(By the way, this inaccuracy seems to be not so much deliberate dishonesty on Wallace’s part, but his attempt to simplify his arguments for children. I’ve read his version of this argument in the original adult-aimed book and in the posts he’s made about it on his blog, and it does not contain the blithe assurance about ‘nothing’ having been added; instead, he focuses on the similarities in what the different people have to say about Jesus. It’s still a poor argument – the fact that subsequent generations of church members followed the teachings of the earlier generations tells us nothing whatsoever about how accurate these beliefs were in the first place, and is not the equivalent of passing down a physical object for which a chain of custody can be set up – but at least it isn’t flat-out inaccurate in the way this one is.)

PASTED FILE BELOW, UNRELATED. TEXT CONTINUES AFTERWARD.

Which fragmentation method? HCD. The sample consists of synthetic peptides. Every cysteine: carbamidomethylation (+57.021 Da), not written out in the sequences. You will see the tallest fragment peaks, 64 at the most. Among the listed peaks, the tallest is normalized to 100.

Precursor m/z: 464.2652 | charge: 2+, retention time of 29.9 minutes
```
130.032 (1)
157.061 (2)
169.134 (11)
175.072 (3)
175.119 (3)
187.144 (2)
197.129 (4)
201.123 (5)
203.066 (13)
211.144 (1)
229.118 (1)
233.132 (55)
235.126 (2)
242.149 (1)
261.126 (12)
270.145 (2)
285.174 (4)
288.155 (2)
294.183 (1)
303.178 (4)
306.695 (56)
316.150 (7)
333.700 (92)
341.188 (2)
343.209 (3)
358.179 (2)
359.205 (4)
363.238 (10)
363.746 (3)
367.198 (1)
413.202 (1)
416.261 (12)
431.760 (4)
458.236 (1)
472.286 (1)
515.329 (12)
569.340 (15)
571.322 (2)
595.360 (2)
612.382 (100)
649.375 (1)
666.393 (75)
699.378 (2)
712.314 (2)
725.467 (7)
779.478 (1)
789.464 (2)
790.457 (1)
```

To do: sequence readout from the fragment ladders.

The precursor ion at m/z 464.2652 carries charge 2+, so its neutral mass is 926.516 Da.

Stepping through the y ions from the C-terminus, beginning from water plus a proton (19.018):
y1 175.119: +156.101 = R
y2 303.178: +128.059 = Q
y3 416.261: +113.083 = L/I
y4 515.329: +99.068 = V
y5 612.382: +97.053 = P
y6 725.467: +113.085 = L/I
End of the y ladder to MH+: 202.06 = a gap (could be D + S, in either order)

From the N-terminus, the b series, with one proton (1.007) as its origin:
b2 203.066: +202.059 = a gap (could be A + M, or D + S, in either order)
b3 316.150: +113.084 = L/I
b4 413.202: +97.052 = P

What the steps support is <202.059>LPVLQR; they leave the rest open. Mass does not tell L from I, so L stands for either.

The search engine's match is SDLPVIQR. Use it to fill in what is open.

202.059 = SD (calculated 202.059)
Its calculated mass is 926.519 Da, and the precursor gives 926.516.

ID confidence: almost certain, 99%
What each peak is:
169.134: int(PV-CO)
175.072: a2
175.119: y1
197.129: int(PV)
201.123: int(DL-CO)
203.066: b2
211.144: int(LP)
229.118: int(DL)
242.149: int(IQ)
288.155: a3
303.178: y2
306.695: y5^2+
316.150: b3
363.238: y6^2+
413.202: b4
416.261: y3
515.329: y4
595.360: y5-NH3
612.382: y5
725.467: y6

“From the very beginning, Jesus was described the same way: He was born of a virgin, preached amazing sermons, worked incredible miracles, died on a cross, rose from the dead, and ascended into heaven.[…]”

I assume that the ‘born of a virgin’ is included there because Ignatius mentions the virgin birth in his letters, but it’s rather ironic in this context; the virgin birth is actually not mentioned either in the writing Wallace is counting as the beginning of this particular chain (the gospel of John), or in the actual earliest writings we have from Christians (the letters from Paul and the gospel of Mark). Again, it doesn’t bode all that well for Wallace’s case when one of the very examples he chooses to illustrate his point actually illustrates the opposite.

(On a tangential note, I would love it if one of the children would raise a hand and inquire in all innocence as to what a virgin is. Doesn’t happen, alas.)

“You bet, and remember when we were talking about all the possible explanations for the resurrection? One of them was that the story of the resurrection was added many years later, right?”

That’s… not exactly a strawman argument, since I think there are people who believe just this, but an oversimplification.